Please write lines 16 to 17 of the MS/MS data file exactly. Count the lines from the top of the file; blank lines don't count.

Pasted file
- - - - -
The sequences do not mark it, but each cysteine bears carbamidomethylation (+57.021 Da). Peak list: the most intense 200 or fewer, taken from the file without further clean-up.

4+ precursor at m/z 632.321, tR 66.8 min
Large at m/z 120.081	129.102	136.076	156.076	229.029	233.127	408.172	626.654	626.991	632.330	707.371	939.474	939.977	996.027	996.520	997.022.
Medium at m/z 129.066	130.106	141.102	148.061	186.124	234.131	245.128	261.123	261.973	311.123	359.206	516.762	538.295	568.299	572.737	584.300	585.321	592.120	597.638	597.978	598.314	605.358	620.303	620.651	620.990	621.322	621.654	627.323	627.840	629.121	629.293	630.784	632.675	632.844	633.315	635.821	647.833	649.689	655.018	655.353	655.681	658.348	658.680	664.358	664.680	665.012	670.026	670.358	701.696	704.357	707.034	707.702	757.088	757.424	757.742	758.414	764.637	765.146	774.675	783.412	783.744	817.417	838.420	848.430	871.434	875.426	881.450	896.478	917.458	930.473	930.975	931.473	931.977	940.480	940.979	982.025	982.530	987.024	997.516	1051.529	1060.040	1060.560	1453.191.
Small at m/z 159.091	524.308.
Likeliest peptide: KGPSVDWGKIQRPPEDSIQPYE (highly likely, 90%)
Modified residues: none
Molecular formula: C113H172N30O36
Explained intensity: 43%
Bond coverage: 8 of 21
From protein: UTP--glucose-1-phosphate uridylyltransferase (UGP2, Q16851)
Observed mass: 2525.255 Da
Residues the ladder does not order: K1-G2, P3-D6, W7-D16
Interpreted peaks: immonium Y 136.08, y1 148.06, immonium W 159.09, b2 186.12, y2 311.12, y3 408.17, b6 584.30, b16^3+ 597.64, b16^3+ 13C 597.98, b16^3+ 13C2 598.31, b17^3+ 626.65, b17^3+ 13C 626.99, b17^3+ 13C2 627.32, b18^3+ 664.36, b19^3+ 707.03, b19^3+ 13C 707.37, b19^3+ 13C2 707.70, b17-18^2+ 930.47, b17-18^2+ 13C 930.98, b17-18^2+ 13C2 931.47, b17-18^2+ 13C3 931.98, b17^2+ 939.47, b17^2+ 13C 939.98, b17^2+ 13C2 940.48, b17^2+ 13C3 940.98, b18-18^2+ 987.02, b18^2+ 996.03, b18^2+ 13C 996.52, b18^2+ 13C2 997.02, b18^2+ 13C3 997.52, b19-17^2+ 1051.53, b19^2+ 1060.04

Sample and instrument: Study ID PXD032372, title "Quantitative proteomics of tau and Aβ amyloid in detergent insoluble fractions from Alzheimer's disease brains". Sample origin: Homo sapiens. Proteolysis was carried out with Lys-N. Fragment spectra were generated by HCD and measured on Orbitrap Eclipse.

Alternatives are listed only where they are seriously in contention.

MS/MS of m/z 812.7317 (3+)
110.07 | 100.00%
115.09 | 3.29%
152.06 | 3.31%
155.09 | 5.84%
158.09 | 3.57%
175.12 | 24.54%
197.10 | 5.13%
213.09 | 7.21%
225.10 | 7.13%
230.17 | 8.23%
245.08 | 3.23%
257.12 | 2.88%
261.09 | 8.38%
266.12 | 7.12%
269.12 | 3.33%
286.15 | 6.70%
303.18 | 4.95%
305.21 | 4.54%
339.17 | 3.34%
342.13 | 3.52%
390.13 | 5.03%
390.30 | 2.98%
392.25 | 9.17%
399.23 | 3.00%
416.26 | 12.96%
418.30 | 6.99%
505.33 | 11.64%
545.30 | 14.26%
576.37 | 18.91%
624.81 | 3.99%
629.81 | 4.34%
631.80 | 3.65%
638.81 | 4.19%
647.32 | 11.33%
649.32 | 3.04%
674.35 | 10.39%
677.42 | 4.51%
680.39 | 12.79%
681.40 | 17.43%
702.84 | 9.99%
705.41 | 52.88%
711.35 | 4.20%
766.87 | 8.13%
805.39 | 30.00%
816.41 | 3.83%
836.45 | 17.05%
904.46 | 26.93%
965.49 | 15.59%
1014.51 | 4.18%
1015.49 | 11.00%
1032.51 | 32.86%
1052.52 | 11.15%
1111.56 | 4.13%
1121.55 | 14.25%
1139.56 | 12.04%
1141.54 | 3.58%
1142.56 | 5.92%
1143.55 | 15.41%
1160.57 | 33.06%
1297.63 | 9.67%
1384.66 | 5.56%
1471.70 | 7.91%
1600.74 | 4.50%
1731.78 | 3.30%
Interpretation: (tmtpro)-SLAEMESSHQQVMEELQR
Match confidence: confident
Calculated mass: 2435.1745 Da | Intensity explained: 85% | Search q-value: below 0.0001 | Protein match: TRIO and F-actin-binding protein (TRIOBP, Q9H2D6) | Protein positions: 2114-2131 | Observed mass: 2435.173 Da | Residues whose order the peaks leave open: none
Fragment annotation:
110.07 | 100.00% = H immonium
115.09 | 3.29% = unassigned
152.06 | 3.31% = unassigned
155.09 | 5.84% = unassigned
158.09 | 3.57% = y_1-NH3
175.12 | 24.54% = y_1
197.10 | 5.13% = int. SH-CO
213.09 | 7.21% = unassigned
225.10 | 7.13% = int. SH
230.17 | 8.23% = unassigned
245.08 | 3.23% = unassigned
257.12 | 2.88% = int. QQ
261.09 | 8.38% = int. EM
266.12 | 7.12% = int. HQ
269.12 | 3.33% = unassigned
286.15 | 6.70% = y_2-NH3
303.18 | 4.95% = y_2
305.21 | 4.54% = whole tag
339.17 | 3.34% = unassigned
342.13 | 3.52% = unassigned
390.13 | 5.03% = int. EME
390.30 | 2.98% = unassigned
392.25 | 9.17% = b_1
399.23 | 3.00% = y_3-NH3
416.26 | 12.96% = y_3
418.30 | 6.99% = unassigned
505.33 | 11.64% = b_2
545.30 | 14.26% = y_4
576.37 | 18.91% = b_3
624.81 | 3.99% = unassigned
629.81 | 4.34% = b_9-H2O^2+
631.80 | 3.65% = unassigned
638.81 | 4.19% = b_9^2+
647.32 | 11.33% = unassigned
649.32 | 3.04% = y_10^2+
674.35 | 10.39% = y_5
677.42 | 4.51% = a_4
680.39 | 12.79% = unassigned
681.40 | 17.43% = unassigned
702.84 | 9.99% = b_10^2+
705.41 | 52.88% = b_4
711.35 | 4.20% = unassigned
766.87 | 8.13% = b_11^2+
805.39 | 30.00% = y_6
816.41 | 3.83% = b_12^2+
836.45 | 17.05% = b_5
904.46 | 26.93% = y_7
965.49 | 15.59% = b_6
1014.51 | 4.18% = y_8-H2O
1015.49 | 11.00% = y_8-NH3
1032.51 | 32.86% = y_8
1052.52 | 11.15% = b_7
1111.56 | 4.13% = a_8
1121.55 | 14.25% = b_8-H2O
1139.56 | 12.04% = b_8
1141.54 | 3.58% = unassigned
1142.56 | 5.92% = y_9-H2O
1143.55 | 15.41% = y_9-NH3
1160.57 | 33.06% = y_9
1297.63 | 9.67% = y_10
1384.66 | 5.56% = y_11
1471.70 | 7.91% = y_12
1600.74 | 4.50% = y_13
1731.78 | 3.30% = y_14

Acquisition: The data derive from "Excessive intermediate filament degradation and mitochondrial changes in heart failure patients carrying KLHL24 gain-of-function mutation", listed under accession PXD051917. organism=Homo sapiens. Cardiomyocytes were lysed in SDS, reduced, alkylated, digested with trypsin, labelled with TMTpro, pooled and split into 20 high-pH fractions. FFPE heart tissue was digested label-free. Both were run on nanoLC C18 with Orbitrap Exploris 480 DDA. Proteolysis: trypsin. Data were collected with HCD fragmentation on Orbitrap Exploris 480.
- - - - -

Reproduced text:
Alternatives are listed only where they are seriously in contention.

MS/MS of m/z 812.7317 (3+)